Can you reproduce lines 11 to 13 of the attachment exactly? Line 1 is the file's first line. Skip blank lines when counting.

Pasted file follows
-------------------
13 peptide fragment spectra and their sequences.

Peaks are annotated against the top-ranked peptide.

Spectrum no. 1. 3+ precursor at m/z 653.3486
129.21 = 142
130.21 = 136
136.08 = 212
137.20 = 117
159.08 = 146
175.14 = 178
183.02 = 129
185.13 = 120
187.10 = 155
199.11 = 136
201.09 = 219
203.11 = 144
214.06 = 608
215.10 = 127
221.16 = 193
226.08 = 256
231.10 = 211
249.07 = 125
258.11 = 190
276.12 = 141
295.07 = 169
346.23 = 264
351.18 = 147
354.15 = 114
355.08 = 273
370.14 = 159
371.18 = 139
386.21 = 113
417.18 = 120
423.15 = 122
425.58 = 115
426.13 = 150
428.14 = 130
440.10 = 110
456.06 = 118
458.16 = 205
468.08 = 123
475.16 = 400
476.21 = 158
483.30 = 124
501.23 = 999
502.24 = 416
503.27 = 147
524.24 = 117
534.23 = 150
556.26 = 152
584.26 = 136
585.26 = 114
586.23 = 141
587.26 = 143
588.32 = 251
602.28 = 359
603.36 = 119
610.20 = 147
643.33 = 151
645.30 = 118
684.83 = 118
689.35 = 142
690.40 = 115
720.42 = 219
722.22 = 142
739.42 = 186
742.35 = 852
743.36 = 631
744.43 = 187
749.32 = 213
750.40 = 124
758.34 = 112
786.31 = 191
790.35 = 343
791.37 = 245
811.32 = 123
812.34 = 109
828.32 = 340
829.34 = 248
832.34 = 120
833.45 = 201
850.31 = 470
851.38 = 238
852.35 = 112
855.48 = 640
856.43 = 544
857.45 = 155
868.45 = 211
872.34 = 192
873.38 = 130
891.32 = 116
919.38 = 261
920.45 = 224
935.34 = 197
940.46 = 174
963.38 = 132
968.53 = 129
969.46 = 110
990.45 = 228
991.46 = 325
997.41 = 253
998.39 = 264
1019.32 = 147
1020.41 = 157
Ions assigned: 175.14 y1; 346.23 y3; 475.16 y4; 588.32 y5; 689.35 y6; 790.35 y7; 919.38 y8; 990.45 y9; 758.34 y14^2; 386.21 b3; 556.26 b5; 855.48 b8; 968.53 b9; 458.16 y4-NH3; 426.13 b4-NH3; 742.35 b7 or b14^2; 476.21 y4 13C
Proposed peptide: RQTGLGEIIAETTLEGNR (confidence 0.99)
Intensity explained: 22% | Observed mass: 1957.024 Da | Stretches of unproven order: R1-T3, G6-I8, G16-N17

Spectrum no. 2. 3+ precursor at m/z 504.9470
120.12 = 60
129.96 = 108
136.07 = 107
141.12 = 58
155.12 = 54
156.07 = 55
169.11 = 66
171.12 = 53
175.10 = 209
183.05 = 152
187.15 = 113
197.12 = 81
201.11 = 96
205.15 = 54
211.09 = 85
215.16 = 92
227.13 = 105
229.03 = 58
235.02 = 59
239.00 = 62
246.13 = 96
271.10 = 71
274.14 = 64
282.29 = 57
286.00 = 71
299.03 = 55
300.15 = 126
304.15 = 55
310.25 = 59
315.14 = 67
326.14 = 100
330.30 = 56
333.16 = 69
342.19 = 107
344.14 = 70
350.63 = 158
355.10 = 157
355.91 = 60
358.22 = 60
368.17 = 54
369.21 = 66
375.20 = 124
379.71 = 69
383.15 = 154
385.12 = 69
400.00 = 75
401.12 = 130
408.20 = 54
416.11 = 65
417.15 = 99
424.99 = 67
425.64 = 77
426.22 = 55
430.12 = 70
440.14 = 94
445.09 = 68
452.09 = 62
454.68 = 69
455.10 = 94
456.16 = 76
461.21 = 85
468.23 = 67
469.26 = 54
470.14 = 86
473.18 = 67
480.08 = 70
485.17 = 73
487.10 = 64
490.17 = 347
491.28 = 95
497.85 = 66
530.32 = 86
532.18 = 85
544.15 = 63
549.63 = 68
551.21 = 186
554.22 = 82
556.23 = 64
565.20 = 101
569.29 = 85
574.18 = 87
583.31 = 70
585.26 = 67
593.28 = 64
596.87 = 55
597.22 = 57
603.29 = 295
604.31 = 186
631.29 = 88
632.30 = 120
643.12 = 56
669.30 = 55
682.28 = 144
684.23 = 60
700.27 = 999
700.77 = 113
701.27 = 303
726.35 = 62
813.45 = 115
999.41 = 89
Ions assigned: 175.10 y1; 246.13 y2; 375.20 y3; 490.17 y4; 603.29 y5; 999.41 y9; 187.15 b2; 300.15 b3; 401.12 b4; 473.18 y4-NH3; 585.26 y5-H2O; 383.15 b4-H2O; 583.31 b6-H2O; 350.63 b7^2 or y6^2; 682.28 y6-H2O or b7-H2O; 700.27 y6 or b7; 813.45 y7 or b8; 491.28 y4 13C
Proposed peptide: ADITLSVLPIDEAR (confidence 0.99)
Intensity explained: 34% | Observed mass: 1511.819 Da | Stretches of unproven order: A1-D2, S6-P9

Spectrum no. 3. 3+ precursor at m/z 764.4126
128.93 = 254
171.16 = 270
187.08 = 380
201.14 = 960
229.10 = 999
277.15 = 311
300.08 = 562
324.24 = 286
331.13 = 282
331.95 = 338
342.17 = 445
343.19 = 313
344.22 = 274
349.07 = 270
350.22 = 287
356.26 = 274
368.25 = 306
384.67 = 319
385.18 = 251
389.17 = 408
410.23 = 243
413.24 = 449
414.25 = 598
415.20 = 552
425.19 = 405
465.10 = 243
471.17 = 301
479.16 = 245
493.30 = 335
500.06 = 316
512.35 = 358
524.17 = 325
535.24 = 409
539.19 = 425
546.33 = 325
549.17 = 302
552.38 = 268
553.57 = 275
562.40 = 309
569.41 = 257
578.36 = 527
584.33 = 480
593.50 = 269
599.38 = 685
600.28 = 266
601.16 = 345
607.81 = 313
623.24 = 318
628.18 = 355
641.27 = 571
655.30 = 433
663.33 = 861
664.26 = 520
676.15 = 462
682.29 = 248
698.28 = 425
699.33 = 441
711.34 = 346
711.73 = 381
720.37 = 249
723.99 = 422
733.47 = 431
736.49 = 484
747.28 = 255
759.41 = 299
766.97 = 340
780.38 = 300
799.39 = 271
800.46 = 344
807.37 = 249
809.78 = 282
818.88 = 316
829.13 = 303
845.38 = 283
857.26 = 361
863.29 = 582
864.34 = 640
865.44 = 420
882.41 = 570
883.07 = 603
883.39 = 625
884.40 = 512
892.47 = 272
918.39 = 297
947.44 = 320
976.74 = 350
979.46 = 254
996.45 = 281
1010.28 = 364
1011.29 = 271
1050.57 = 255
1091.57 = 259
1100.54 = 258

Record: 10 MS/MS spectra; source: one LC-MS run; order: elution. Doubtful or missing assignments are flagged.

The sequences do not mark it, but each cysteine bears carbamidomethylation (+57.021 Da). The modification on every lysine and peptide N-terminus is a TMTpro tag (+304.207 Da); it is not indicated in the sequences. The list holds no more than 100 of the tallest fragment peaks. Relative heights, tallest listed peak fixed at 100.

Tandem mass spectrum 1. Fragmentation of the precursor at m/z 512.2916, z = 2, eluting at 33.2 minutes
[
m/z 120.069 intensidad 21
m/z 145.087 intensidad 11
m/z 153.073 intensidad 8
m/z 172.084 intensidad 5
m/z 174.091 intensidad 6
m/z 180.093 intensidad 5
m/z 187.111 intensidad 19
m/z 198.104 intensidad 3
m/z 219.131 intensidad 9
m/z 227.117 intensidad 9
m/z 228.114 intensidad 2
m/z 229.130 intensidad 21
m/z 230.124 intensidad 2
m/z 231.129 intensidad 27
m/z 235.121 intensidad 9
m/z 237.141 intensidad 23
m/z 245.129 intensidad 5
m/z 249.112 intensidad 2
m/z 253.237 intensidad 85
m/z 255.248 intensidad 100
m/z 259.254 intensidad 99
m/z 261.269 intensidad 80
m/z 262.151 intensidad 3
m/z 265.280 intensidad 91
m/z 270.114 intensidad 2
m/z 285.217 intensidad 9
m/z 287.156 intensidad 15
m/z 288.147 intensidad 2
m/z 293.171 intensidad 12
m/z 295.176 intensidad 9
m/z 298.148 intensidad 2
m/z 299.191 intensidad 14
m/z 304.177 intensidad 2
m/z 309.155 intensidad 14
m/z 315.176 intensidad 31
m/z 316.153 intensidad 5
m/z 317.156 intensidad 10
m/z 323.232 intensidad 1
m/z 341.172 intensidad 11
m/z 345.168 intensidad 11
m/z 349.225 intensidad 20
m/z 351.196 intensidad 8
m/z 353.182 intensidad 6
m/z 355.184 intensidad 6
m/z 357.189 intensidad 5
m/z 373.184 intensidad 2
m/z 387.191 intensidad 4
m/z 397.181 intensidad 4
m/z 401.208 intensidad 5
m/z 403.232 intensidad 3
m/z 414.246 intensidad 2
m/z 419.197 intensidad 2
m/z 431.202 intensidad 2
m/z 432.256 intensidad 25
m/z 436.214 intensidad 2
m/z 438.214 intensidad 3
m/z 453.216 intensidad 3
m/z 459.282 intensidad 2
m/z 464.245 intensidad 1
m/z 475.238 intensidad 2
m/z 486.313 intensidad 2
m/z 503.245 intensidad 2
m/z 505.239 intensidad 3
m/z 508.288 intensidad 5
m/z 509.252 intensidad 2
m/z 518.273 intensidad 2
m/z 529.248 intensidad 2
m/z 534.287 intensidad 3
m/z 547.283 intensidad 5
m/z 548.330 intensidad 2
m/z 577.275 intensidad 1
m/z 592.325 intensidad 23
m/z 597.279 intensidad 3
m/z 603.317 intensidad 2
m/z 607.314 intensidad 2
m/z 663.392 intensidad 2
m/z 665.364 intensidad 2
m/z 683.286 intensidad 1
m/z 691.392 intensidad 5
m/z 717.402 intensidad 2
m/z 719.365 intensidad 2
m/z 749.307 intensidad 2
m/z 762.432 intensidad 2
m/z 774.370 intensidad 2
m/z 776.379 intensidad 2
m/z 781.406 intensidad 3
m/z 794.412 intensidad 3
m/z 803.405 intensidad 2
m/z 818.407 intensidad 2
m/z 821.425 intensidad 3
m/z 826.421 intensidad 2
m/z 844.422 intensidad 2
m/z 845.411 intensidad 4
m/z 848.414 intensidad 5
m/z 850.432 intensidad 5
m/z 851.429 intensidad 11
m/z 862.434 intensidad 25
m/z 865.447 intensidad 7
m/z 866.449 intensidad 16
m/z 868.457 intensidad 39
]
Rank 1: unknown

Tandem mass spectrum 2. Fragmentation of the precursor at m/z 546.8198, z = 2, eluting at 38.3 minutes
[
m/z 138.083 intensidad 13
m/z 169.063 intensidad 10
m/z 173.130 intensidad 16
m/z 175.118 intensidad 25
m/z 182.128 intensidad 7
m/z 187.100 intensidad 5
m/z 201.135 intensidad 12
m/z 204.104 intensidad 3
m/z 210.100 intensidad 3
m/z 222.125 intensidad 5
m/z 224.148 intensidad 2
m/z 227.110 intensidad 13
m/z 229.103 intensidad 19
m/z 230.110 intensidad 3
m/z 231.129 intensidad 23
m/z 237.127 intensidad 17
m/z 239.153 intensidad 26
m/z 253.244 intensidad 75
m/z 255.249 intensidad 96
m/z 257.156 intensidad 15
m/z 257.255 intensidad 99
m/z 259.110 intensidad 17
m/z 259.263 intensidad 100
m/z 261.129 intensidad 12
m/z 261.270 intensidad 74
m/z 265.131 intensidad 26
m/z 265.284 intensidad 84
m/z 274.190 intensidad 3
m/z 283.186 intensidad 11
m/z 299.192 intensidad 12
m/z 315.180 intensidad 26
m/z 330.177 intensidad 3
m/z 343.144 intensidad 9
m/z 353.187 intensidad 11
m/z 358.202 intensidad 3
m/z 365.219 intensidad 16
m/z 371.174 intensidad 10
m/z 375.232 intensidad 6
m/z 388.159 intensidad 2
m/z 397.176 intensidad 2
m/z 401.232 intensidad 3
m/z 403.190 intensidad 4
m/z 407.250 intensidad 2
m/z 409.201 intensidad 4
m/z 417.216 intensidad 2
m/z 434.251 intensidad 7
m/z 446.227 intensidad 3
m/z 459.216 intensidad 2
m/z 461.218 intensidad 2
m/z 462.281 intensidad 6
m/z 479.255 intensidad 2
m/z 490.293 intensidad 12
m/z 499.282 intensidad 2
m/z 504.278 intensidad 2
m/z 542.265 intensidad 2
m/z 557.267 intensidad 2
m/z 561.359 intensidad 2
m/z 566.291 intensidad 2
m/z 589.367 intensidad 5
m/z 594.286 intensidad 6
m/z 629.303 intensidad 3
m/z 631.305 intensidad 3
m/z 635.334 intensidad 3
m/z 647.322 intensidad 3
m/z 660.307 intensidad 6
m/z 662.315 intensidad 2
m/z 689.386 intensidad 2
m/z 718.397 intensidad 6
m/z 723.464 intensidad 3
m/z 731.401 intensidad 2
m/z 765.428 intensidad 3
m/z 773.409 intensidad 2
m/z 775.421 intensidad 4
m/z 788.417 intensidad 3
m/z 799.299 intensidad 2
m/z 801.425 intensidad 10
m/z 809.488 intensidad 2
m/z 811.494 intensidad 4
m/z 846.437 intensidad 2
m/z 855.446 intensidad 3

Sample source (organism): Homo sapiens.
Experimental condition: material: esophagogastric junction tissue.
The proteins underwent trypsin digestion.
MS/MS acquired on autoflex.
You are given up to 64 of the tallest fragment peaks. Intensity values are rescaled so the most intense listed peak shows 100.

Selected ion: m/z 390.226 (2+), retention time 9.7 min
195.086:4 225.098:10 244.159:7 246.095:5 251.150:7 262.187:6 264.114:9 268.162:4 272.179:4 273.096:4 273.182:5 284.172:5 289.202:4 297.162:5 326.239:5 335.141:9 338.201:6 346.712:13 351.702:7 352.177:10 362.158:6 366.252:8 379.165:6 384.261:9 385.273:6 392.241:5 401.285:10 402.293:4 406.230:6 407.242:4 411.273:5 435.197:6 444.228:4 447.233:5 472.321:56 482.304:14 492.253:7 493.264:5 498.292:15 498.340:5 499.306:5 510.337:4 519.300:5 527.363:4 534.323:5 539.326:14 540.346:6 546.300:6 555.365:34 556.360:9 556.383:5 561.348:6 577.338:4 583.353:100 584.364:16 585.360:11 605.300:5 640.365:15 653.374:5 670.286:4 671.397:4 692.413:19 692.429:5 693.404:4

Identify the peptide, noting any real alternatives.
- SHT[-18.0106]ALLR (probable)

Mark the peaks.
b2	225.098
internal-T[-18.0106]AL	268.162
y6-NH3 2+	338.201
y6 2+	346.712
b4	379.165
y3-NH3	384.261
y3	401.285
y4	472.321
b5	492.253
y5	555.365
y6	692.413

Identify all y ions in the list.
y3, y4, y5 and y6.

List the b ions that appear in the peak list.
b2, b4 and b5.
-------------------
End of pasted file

185.13 = 120
187.10 = 155
199.11 = 136